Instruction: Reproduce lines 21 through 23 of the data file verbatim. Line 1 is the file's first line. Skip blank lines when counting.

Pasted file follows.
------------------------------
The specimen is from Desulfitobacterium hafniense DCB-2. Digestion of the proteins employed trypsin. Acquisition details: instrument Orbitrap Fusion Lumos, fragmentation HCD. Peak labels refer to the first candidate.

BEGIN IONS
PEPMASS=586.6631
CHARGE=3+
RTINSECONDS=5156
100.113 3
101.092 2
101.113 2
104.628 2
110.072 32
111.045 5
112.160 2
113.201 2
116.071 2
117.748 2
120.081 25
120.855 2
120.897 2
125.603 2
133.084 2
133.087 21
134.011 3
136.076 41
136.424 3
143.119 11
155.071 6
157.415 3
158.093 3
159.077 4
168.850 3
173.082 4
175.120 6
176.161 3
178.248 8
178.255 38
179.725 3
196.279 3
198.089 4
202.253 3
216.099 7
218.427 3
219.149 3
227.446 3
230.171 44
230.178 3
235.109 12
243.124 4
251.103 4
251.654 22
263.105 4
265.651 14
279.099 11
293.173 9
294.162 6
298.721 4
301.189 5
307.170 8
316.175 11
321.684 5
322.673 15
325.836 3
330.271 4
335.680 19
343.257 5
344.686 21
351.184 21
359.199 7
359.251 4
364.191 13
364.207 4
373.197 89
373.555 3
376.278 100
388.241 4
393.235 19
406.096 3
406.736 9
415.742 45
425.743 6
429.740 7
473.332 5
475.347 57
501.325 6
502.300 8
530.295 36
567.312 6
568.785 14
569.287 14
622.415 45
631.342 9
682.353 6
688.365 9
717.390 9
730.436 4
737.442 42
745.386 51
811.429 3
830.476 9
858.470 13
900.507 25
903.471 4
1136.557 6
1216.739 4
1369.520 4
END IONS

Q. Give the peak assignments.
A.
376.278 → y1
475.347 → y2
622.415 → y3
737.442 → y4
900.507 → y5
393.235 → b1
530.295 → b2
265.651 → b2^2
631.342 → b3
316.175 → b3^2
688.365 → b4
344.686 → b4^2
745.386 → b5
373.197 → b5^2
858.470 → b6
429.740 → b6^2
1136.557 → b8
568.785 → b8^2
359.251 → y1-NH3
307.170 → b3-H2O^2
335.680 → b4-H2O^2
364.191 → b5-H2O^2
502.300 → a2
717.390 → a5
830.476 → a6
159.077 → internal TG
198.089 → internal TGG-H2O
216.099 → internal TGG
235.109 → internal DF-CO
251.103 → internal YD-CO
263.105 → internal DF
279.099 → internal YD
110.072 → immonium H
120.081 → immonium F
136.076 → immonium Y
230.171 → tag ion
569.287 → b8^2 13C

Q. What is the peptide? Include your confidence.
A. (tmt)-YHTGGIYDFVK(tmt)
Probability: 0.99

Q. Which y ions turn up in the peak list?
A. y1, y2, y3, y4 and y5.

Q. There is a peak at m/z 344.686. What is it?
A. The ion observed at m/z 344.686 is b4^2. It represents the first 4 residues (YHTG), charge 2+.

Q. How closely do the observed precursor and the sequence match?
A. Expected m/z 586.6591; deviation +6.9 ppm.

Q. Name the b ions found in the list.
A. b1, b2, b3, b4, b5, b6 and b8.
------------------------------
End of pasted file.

133.087 21
134.011 3
136.076 41